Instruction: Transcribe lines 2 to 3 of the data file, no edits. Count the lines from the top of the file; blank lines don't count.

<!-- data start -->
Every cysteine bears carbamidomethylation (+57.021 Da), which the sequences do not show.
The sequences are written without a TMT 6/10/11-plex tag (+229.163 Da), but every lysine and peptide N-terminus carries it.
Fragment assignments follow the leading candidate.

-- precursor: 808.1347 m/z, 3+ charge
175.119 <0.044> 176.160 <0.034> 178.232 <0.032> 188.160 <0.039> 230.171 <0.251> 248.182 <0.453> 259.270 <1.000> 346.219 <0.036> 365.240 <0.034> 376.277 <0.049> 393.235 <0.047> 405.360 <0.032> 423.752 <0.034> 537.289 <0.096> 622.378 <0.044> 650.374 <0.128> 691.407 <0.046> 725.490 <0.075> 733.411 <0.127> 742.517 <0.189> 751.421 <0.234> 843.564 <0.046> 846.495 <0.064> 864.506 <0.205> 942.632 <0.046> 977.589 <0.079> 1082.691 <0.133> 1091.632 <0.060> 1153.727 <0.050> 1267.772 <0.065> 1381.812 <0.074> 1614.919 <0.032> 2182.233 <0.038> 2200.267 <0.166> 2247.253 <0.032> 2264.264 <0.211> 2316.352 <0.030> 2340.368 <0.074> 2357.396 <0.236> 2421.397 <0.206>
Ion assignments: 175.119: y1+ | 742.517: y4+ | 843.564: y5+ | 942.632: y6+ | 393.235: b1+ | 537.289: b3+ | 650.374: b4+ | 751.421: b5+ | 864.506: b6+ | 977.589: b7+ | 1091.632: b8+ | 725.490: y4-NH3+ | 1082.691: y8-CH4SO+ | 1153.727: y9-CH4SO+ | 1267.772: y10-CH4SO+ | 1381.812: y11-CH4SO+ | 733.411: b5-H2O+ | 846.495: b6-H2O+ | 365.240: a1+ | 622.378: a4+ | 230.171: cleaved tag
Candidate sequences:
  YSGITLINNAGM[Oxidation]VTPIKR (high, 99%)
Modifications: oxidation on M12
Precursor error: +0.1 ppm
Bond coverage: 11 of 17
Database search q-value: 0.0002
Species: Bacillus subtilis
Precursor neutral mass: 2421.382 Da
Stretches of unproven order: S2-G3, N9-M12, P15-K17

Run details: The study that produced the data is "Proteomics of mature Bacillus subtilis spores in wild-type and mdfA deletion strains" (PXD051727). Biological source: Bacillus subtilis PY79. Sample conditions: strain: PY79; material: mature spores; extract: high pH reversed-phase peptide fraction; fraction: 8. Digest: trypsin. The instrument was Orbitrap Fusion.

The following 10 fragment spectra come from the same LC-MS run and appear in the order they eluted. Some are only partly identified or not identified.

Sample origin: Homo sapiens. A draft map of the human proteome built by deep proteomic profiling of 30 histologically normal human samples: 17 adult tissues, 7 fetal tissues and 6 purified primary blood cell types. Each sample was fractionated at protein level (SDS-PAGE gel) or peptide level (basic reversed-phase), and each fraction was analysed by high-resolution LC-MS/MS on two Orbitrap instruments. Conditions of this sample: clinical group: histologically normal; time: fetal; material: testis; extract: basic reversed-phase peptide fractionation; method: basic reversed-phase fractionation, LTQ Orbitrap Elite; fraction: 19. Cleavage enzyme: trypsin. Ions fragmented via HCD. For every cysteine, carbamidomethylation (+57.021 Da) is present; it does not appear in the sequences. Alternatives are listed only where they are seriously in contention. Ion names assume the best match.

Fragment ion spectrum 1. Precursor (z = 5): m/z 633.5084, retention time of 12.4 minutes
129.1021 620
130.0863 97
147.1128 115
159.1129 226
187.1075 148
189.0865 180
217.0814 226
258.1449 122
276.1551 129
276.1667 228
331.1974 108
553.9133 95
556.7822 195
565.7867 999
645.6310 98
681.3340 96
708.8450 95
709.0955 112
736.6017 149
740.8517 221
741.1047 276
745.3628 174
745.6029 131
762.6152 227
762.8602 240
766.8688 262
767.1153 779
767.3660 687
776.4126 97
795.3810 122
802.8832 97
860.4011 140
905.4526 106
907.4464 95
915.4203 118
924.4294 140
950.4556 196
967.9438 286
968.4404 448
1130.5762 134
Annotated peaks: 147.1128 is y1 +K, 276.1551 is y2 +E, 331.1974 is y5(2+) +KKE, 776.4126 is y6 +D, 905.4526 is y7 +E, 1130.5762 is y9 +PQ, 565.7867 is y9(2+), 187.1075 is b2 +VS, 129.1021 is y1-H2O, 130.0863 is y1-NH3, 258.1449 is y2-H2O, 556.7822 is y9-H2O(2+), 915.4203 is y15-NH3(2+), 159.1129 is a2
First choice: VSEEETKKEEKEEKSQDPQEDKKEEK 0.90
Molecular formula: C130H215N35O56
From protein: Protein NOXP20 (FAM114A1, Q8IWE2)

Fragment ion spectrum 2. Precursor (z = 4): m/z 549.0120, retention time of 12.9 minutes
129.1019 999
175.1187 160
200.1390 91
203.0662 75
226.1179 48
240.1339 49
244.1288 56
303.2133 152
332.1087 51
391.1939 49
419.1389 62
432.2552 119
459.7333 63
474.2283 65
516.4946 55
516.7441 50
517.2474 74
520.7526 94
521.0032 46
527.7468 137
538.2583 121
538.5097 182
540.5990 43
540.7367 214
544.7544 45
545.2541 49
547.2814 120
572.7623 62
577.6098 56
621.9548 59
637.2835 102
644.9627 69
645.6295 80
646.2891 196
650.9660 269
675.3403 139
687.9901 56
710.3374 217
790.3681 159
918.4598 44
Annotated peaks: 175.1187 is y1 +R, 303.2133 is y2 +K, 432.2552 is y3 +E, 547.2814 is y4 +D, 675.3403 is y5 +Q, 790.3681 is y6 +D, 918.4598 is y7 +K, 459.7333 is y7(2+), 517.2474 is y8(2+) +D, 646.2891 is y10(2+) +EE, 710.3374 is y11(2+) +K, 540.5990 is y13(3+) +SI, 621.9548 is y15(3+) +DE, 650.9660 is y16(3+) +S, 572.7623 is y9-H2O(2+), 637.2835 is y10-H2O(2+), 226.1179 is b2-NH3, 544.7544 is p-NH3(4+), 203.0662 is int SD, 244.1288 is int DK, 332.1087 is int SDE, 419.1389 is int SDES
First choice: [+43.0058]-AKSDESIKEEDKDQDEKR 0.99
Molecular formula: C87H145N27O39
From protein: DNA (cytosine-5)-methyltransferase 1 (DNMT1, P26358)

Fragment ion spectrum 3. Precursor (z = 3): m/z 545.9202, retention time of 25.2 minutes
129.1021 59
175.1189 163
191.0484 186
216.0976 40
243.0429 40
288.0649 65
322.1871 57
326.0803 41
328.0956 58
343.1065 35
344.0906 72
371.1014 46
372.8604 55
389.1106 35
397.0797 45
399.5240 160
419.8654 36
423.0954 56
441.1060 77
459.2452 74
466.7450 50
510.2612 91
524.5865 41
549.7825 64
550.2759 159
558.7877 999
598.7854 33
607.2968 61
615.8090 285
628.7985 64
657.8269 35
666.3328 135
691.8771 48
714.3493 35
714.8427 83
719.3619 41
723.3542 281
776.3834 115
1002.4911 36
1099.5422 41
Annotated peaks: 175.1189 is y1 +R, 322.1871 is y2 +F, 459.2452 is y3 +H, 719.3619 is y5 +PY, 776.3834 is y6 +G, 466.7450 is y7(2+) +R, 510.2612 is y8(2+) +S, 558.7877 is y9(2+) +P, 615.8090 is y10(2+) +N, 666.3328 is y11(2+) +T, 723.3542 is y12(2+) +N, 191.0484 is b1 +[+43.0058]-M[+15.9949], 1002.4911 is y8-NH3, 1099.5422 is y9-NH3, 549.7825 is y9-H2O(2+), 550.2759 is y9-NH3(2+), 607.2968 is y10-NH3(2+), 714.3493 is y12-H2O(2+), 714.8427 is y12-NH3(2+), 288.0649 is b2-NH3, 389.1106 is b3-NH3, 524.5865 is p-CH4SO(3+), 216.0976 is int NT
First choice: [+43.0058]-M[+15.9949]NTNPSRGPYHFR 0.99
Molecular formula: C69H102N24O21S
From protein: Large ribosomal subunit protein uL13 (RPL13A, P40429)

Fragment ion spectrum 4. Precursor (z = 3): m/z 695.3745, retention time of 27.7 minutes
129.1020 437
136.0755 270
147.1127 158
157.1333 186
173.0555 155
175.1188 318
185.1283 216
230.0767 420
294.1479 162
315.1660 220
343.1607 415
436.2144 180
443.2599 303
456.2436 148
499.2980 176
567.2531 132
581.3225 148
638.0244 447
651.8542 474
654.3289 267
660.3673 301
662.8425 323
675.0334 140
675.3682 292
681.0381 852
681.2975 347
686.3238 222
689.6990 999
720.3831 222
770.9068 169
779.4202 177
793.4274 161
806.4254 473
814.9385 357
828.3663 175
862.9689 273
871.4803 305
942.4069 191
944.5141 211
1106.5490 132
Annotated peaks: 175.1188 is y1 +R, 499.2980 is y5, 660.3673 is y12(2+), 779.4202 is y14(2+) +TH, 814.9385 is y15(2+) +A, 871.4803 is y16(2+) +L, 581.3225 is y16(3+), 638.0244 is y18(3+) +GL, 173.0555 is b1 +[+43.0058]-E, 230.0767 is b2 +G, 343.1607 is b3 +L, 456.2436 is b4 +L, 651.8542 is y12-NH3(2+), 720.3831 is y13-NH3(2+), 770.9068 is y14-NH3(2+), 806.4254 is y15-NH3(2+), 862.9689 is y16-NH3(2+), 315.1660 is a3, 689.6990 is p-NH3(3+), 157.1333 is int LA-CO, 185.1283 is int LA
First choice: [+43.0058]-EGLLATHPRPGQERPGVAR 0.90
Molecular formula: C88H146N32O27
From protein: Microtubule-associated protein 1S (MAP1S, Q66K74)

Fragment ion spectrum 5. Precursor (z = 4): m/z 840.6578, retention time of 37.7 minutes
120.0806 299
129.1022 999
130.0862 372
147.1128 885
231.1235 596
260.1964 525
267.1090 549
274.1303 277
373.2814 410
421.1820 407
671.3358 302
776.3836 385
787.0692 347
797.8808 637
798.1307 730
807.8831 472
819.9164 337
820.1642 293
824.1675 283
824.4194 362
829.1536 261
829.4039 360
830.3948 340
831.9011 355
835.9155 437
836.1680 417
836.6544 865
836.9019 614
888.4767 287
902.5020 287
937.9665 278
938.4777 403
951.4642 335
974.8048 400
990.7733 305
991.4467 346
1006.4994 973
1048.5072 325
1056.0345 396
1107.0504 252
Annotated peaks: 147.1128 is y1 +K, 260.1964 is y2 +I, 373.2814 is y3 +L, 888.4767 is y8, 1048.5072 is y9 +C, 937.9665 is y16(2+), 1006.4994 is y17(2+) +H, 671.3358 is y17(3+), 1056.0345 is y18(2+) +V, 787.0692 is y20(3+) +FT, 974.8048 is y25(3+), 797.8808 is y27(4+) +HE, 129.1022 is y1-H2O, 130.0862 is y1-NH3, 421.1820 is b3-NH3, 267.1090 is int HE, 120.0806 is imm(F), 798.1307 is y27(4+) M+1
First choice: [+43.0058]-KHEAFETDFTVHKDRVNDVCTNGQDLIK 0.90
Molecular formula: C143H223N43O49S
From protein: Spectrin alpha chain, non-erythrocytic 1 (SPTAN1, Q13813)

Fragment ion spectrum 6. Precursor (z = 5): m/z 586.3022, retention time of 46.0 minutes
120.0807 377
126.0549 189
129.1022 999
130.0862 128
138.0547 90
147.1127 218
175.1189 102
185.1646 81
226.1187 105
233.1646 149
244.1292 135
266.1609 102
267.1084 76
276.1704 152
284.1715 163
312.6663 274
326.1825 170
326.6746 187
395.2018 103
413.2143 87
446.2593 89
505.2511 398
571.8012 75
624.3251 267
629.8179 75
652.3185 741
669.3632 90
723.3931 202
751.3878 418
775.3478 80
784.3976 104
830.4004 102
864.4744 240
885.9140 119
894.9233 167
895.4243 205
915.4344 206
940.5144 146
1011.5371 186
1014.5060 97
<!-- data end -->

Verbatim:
The sequences are written without a TMT 6/10/11-plex tag (+229.163 Da), but every lysine and peptide N-terminus carries it.
Fragment assignments follow the leading candidate.